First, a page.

The first time I heard the phrase brain drain was when I was still in high school. To those who may not know, brain drain is the catchy phrase used to describe the phenomenon where some of the most promising people of a country move somewhere else in search of better opportunities, usually to settle down there and never return. Of course, for the home country this means loss of the service that such talented people would have been able to offer, which is why most of what I read about it back then presented brain drain in a negative light. Based on my readings and my belief that one should always contribute to the homeland, I also decided that brain drain was undesirable.
In the decade that has passed since then, a lot has changed in both the public and private sphere. I have not become an unqualified advocate of brain drain, but like most opinions formed at an impressionable age, my beliefs on the matter have been moderated by my experiences since then. I am no longer able to think of brain drain in terms of black and white, and would like to explain why I had to move away from such a simplistic viewpoint.
From a staunch nationalist perspective, brain drain deprives the country of one of its most precious assets – human resource. Our best and brightest pursue careers elsewhere, and the general assumption is that they cannot do anything to contribute to their homeland. Presented thus, it really does seem like a complete loss. However, there are at least two problems with this argument.
First, we should consider the motivation of the individual who is leaving Bangladesh for good. Typically this person is not motivated by any ill-feeling towards their homeland. Their motivation is something that is obvious to any student of Economics – the drive to seek out better opportunities and greater room for growth. Ironically, this drive for self-improvement is what makes them assets to a nation in the first place. If they had access to the same opportunities here, there is a substantial possibility that a lot of them would not choose to dislocate from their home and move to a completely new country. Some probably still would, but most of my experience with expatriates gives me reason to believe that they are not representative of expatriates in general.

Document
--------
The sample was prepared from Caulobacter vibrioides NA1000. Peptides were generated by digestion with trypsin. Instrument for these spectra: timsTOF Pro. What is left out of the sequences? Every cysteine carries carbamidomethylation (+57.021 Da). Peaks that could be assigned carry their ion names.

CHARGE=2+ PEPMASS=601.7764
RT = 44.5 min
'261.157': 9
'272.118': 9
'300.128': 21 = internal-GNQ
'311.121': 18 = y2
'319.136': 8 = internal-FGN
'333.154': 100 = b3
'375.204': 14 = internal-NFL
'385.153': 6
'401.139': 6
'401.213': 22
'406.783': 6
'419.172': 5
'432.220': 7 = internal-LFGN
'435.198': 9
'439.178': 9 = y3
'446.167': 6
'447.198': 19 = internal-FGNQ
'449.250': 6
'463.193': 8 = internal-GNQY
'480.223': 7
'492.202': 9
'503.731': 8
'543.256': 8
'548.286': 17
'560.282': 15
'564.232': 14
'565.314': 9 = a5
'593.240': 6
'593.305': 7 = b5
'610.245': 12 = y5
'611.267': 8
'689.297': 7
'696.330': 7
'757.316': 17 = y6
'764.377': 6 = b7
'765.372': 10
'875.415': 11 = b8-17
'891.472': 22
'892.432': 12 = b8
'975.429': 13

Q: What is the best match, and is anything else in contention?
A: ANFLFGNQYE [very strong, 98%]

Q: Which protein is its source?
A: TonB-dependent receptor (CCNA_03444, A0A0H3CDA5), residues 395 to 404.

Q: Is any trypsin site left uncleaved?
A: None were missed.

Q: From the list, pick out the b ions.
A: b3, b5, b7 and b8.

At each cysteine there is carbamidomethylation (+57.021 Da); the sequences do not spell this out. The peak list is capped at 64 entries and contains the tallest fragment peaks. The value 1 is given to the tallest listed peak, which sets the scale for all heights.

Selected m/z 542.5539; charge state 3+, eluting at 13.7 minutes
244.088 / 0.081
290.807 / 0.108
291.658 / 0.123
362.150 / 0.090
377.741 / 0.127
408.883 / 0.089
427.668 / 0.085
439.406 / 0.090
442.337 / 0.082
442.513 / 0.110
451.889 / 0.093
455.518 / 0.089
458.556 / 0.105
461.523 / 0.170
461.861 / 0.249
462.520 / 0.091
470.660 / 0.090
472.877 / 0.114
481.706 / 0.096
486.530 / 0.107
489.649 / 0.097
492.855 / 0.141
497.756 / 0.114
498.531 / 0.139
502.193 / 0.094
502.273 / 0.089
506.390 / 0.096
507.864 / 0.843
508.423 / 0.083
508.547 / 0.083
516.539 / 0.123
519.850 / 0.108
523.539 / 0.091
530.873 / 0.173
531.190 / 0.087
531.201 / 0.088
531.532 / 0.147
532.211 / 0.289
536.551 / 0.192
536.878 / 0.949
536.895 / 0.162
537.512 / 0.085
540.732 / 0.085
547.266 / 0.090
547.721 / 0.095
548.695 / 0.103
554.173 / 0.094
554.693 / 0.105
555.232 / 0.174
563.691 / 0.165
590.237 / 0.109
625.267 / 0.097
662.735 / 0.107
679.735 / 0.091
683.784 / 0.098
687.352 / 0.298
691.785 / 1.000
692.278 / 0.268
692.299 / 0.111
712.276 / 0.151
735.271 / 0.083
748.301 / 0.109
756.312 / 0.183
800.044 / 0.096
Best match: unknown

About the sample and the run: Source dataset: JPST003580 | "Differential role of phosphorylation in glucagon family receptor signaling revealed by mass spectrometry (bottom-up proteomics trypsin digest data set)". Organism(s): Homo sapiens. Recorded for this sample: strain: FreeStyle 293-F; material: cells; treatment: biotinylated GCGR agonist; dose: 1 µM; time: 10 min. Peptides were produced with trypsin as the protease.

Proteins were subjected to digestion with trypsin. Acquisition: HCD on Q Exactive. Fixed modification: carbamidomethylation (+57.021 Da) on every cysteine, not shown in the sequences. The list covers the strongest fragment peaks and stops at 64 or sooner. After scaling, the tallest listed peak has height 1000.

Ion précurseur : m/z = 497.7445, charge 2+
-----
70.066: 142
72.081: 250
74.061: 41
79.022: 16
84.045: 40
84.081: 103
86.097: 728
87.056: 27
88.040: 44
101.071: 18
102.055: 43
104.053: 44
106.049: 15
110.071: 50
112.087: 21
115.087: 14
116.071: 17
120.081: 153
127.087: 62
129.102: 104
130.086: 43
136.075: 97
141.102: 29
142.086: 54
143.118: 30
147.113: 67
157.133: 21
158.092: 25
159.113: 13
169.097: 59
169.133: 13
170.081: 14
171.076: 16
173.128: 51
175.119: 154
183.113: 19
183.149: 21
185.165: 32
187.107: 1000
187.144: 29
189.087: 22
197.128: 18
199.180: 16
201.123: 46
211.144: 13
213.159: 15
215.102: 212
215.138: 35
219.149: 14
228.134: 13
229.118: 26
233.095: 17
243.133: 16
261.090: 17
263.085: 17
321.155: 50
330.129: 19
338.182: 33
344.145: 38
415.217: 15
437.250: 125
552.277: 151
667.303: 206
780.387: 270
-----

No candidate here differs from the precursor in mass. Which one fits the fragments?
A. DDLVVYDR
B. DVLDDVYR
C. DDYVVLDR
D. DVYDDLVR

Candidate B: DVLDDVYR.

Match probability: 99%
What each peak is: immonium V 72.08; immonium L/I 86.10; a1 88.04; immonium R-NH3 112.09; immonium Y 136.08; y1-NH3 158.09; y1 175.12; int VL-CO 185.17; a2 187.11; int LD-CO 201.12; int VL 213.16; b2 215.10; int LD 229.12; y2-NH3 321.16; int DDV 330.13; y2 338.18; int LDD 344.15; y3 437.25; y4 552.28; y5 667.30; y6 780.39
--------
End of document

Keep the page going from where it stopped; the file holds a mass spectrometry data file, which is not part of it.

This brings me to my second point. In both my personal and professional lives, I have to deal with a lot of people who have spent a large portion of their lives abroad and have recently moved back to Bangladesh. Cynics will usually tell you that they are only back here to retire in luxury, powered by their foreign currency savings. On the contrary, most of these people are actually engaging in something or the other. Some are teaching in universities, setting up cutting edge research labs, starting their own business, or lending a global perspective to existing businesses. What matters is that everybody is using their skills and experience to do something productive right here in Bangladesh. Their time spent in some developed country is enabling them to introduce new ideas and methods and giving others an opportunity to learn from them, something that would be extremely difficult to arrange otherwise. Imagine working in Dhaka and being able to see a former Facebook/Twitter/Groupon employee at work, being able to learn from them. Or imagine being a young university teacher, working with people who have spent years doing research in some of the best institutes around the world. That we are enjoying these opportunities today is only because these people left Bangladesh years ago to scope out better grounds, and are now back home with everything they learnt in their travels.
One might argue that this is not true brain drain, since the individuals in question are eventually coming back here and doing something for the nation. While this is a valid comment, I have already pointed out that a large number of expatriates are now thinking of this as an option, enough that this is now a perspective that cannot be ignored.
Further, I would like to claim that true brain drain, in the extreme sense that the individual completely cuts off all ties with the homeland, hardly ever happens. I am not aware of whether any surveys have been done on this, but I severely doubt that a significant number of such people exist.